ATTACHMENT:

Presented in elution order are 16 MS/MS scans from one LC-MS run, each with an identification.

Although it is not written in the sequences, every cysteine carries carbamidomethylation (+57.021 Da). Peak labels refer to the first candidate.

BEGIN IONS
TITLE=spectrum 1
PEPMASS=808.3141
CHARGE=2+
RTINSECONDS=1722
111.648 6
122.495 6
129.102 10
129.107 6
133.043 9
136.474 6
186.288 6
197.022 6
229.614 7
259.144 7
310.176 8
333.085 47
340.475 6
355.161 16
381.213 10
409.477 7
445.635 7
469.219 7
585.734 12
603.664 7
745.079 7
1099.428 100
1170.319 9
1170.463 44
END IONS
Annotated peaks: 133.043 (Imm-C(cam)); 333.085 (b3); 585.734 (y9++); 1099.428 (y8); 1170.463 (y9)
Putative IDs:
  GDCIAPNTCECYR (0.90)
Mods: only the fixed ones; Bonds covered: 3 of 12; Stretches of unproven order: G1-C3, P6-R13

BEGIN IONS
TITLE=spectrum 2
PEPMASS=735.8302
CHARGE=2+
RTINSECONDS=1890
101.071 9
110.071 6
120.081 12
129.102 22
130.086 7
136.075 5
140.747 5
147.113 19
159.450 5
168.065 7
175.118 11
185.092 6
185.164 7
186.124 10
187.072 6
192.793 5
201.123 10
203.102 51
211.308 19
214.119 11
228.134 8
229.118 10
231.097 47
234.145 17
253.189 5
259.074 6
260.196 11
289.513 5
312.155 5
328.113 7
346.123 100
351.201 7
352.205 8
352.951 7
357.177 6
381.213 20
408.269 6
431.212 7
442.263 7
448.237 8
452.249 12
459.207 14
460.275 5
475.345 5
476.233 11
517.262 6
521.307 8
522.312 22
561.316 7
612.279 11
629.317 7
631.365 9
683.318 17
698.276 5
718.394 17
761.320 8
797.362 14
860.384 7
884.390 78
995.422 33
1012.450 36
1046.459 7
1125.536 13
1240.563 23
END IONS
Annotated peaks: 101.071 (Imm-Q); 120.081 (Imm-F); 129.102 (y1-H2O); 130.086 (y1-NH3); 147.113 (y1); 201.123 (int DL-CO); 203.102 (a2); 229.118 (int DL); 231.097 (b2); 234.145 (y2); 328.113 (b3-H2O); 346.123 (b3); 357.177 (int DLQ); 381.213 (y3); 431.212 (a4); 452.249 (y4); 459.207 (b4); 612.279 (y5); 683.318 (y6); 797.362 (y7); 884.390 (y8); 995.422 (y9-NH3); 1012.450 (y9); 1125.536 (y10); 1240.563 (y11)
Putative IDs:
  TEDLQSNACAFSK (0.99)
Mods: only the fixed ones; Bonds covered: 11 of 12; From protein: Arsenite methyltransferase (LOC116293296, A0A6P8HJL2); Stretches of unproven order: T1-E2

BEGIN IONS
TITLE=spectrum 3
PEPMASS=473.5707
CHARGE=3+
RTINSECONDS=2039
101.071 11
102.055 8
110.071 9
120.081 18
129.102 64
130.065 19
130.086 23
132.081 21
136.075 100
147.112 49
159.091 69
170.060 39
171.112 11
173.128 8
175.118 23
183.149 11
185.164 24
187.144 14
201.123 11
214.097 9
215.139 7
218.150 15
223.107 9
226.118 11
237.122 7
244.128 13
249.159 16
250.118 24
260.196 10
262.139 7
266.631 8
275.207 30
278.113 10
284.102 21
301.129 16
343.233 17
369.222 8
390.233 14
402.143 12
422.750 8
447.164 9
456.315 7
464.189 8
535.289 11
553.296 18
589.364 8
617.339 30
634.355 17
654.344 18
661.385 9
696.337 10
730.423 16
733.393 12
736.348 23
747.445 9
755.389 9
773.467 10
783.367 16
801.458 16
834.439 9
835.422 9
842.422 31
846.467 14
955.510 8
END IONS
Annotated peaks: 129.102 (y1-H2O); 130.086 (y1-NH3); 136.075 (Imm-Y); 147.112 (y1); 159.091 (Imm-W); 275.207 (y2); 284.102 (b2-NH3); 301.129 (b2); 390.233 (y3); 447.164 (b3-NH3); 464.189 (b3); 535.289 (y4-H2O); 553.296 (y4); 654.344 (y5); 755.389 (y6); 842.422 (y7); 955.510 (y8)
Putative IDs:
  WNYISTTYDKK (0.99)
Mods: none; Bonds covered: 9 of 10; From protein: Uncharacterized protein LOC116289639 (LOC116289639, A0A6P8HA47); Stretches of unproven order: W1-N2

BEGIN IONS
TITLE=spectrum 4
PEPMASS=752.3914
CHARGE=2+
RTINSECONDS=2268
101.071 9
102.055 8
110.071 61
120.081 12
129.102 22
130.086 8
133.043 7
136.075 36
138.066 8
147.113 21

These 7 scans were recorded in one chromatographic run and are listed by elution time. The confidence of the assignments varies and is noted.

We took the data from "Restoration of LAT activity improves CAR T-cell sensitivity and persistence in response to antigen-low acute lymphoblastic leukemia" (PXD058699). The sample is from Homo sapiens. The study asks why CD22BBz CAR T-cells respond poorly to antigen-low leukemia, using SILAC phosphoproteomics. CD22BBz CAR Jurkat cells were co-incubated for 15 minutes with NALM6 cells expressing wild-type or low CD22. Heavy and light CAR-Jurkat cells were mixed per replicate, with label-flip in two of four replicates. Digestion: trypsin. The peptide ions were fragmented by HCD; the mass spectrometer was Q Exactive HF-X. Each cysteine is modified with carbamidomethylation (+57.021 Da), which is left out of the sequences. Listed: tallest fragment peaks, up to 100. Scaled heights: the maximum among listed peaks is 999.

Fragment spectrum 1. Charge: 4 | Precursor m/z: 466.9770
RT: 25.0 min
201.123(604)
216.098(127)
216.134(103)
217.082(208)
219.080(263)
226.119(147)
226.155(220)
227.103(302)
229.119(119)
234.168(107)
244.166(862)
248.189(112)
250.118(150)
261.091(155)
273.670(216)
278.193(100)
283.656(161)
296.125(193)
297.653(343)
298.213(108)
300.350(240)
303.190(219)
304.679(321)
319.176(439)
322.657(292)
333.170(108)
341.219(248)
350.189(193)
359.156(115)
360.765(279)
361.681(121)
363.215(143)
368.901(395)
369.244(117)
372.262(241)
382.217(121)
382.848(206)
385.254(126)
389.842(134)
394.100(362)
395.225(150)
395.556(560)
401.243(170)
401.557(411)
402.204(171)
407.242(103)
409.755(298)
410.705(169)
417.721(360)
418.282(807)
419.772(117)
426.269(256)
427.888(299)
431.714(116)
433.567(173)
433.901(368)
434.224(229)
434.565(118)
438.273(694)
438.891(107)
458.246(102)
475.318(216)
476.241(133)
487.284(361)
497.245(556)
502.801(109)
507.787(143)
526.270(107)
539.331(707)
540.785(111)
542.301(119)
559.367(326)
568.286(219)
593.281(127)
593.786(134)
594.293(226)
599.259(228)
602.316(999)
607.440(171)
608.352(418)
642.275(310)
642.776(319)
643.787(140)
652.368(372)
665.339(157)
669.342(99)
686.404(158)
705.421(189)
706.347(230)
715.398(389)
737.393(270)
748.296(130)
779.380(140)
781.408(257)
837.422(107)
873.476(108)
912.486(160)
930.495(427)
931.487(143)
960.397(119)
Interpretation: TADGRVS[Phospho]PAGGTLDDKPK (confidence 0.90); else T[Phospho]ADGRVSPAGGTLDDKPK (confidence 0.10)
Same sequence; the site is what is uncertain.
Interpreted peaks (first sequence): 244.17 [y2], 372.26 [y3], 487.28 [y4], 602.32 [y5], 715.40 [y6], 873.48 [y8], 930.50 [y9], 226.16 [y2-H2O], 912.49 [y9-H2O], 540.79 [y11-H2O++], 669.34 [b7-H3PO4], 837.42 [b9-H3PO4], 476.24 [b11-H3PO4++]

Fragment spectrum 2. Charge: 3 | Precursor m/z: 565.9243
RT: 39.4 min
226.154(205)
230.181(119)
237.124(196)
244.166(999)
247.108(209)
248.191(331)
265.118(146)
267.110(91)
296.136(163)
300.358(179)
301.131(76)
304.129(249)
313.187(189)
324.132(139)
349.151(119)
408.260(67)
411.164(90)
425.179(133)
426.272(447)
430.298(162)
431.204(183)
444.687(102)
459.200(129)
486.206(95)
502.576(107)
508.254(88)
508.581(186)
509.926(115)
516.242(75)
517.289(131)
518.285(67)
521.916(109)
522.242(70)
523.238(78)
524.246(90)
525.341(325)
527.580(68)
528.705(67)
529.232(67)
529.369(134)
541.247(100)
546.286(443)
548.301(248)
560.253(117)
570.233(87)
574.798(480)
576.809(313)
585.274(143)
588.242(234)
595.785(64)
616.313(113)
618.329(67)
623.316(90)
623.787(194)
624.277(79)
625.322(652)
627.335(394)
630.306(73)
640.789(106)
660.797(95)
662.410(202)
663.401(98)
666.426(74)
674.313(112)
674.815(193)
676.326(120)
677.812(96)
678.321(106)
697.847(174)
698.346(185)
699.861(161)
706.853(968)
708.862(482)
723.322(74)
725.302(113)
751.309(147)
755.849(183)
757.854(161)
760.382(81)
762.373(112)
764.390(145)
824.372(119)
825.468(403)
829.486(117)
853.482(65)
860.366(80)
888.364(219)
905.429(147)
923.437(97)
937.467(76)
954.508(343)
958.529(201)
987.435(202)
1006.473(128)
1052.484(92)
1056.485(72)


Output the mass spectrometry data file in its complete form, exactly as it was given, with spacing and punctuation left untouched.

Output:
Presented in elution order are 16 MS/MS scans from one LC-MS run, each with an identification.

Although it is not written in the sequences, every cysteine carries carbamidomethylation (+57.021 Da). Peak labels refer to the first candidate.

BEGIN IONS
TITLE=spectrum 1
PEPMASS=808.3141
CHARGE=2+
RTINSECONDS=1722
111.648 6
122.495 6
129.102 10
129.107 6
133.043 9
136.474 6
186.288 6
197.022 6
229.614 7
259.144 7
310.176 8
333.085 47
340.475 6
355.161 16
381.213 10
409.477 7
445.635 7
469.219 7
585.734 12
603.664 7
745.079 7
1099.428 100
1170.319 9
1170.463 44
END IONS
Annotated peaks: 133.043 (Imm-C(cam)); 333.085 (b3); 585.734 (y9++); 1099.428 (y8); 1170.463 (y9)
Putative IDs:
  GDCIAPNTCECYR (0.90)
Mods: only the fixed ones; Bonds covered: 3 of 12; Stretches of unproven order: G1-C3, P6-R13

BEGIN IONS
TITLE=spectrum 2
PEPMASS=735.8302
CHARGE=2+
RTINSECONDS=1890
101.071 9
110.071 6
120.081 12
129.102 22
130.086 7
136.075 5
140.747 5
147.113 19
159.450 5
168.065 7
175.118 11
185.092 6
185.164 7
186.124 10
187.072 6
192.793 5
201.123 10
203.102 51
211.308 19
214.119 11
228.134 8
229.118 10
231.097 47
234.145 17
253.189 5
259.074 6
260.196 11
289.513 5
312.155 5
328.113 7
346.123 100
351.201 7
352.205 8
352.951 7
357.177 6
381.213 20
408.269 6
431.212 7
442.263 7
448.237 8
452.249 12
459.207 14
460.275 5
475.345 5
476.233 11
517.262 6
521.307 8
522.312 22
561.316 7
612.279 11
629.317 7
631.365 9
683.318 17
698.276 5
718.394 17
761.320 8
797.362 14
860.384 7
884.390 78
995.422 33
1012.450 36
1046.459 7
1125.536 13
1240.563 23
END IONS
Annotated peaks: 101.071 (Imm-Q); 120.081 (Imm-F); 129.102 (y1-H2O); 130.086 (y1-NH3); 147.113 (y1); 201.123 (int DL-CO); 203.102 (a2); 229.118 (int DL); 231.097 (b2); 234.145 (y2); 328.113 (b3-H2O); 346.123 (b3); 357.177 (int DLQ); 381.213 (y3); 431.212 (a4); 452.249 (y4); 459.207 (b4); 612.279 (y5); 683.318 (y6); 797.362 (y7); 884.390 (y8); 995.422 (y9-NH3); 1012.450 (y9); 1125.536 (y10); 1240.563 (y11)
Putative IDs:
  TEDLQSNACAFSK (0.99)
Mods: only the fixed ones; Bonds covered: 11 of 12; From protein: Arsenite methyltransferase (LOC116293296, A0A6P8HJL2); Stretches of unproven order: T1-E2

BEGIN IONS
TITLE=spectrum 3
PEPMASS=473.5707
CHARGE=3+
RTINSECONDS=2039
101.071 11
102.055 8
110.071 9
120.081 18
129.102 64
130.065 19
130.086 23
132.081 21
136.075 100
147.112 49
159.091 69
170.060 39
171.112 11
173.128 8
175.118 23
183.149 11
185.164 24
187.144 14
201.123 11
214.097 9
215.139 7
218.150 15
223.107 9
226.118 11
237.122 7
244.128 13
249.159 16
250.118 24
260.196 10
262.139 7
266.631 8
275.207 30
278.113 10
284.102 21
301.129 16
343.233 17
369.222 8
390.233 14
402.143 12
422.750 8
447.164 9
456.315 7
464.189 8
535.289 11
553.296 18
589.364 8
617.339 30
634.355 17
654.344 18
661.385 9
696.337 10
730.423 16
733.393 12
736.348 23
747.445 9
755.389 9
773.467 10
783.367 16
801.458 16
834.439 9
835.422 9
842.422 31
846.467 14
955.510 8
END IONS
Annotated peaks: 129.102 (y1-H2O); 130.086 (y1-NH3); 136.075 (Imm-Y); 147.112 (y1); 159.091 (Imm-W); 275.207 (y2); 284.102 (b2-NH3); 301.129 (b2); 390.233 (y3); 447.164 (b3-NH3); 464.189 (b3); 535.289 (y4-H2O); 553.296 (y4); 654.344 (y5); 755.389 (y6); 842.422 (y7); 955.510 (y8)
Putative IDs:
  WNYISTTYDKK (0.99)
Mods: none; Bonds covered: 9 of 10; From protein: Uncharacterized protein LOC116289639 (LOC116289639, A0A6P8HA47); Stretches of unproven order: W1-N2

BEGIN IONS
TITLE=spectrum 4
PEPMASS=752.3914
CHARGE=2+
RTINSECONDS=2268
101.071 9
102.055 8
110.071 61
120.081 12
129.102 22
130.086 8
133.043 7
136.075 36
138.066 8
147.113 21

These 7 scans were recorded in one chromatographic run and are listed by elution time. The confidence of the assignments varies and is noted.

We took the data from "Restoration of LAT activity improves CAR T-cell sensitivity and persistence in response to antigen-low acute lymphoblastic leukemia" (PXD058699). The sample is from Homo sapiens. The study asks why CD22BBz CAR T-cells respond poorly to antigen-low leukemia, using SILAC phosphoproteomics. CD22BBz CAR Jurkat cells were co-incubated for 15 minutes with NALM6 cells expressing wild-type or low CD22. Heavy and light CAR-Jurkat cells were mixed per replicate, with label-flip in two of four replicates. Digestion: trypsin. The peptide ions were fragmented by HCD; the mass spectrometer was Q Exactive HF-X. Each cysteine is modified with carbamidomethylation (+57.021 Da), which is left out of the sequences. Listed: tallest fragment peaks, up to 100. Scaled heights: the maximum among listed peaks is 999.

Fragment spectrum 1. Charge: 4 | Precursor m/z: 466.9770
RT: 25.0 min
201.123(604)
216.098(127)
216.134(103)
217.082(208)
219.080(263)
226.119(147)
226.155(220)
227.103(302)
229.119(119)
234.168(107)
244.166(862)
248.189(112)
250.118(150)
261.091(155)
273.670(216)
278.193(100)
283.656(161)
296.125(193)
297.653(343)
298.213(108)
300.350(240)
303.190(219)
304.679(321)
319.176(439)
322.657(292)
333.170(108)
341.219(248)
350.189(193)
359.156(115)
360.765(279)
361.681(121)
363.215(143)
368.901(395)
369.244(117)
372.262(241)
382.217(121)
382.848(206)
385.254(126)
389.842(134)
394.100(362)
395.225(150)
395.556(560)
401.243(170)
401.557(411)
402.204(171)
407.242(103)
409.755(298)
410.705(169)
417.721(360)
418.282(807)
419.772(117)
426.269(256)
427.888(299)
431.714(116)
433.567(173)
433.901(368)
434.224(229)
434.565(118)
438.273(694)
438.891(107)
458.246(102)
475.318(216)
476.241(133)
487.284(361)
497.245(556)
502.801(109)
507.787(143)
526.270(107)
539.331(707)
540.785(111)
542.301(119)
559.367(326)
568.286(219)
593.281(127)
593.786(134)
594.293(226)
599.259(228)
602.316(999)
607.440(171)
608.352(418)
642.275(310)
642.776(319)
643.787(140)
652.368(372)
665.339(157)
669.342(99)
686.404(158)
705.421(189)
706.347(230)
715.398(389)
737.393(270)
748.296(130)
779.380(140)
781.408(257)
837.422(107)
873.476(108)
912.486(160)
930.495(427)
931.487(143)
960.397(119)
Interpretation: TADGRVS[Phospho]PAGGTLDDKPK (confidence 0.90); else T[Phospho]ADGRVSPAGGTLDDKPK (confidence 0.10)
Same sequence; the site is what is uncertain.
Interpreted peaks (first sequence): 244.17 [y2], 372.26 [y3], 487.28 [y4], 602.32 [y5], 715.40 [y6], 873.48 [y8], 930.50 [y9], 226.16 [y2-H2O], 912.49 [y9-H2O], 540.79 [y11-H2O++], 669.34 [b7-H3PO4], 837.42 [b9-H3PO4], 476.24 [b11-H3PO4++]

Fragment spectrum 2. Charge: 3 | Precursor m/z: 565.9243
RT: 39.4 min
226.154(205)
230.181(119)
237.124(196)
244.166(999)
247.108(209)
248.191(331)
265.118(146)
267.110(91)
296.136(163)
300.358(179)
301.131(76)
304.129(249)
313.187(189)
324.132(139)
349.151(119)
408.260(67)
411.164(90)
425.179(133)
426.272(447)
430.298(162)
431.204(183)
444.687(102)
459.200(129)
486.206(95)
502.576(107)
508.254(88)
508.581(186)
509.926(115)
516.242(75)
517.289(131)
518.285(67)
521.916(109)
522.242(70)
523.238(78)
524.246(90)
525.341(325)
527.580(68)
528.705(67)
529.232(67)
529.369(134)
541.247(100)
546.286(443)
548.301(248)
560.253(117)
570.233(87)
574.798(480)
576.809(313)
585.274(143)
588.242(234)
595.785(64)
616.313(113)
618.329(67)
623.316(90)
623.787(194)
624.277(79)
625.322(652)
627.335(394)
630.306(73)
640.789(106)
660.797(95)
662.410(202)
663.401(98)
666.426(74)
674.313(112)
674.815(193)
676.326(120)
677.812(96)
678.321(106)
697.847(174)
698.346(185)
699.861(161)
706.853(968)
708.862(482)
723.322(74)
725.302(113)
751.309(147)
755.849(183)
757.854(161)
760.382(81)
762.373(112)
764.390(145)
824.372(119)
825.468(403)
829.486(117)
853.482(65)
860.366(80)
888.364(219)
905.429(147)
923.437(97)
937.467(76)
954.508(343)
958.529(201)
987.435(202)
1006.473(128)
1052.484(92)
1056.485(72)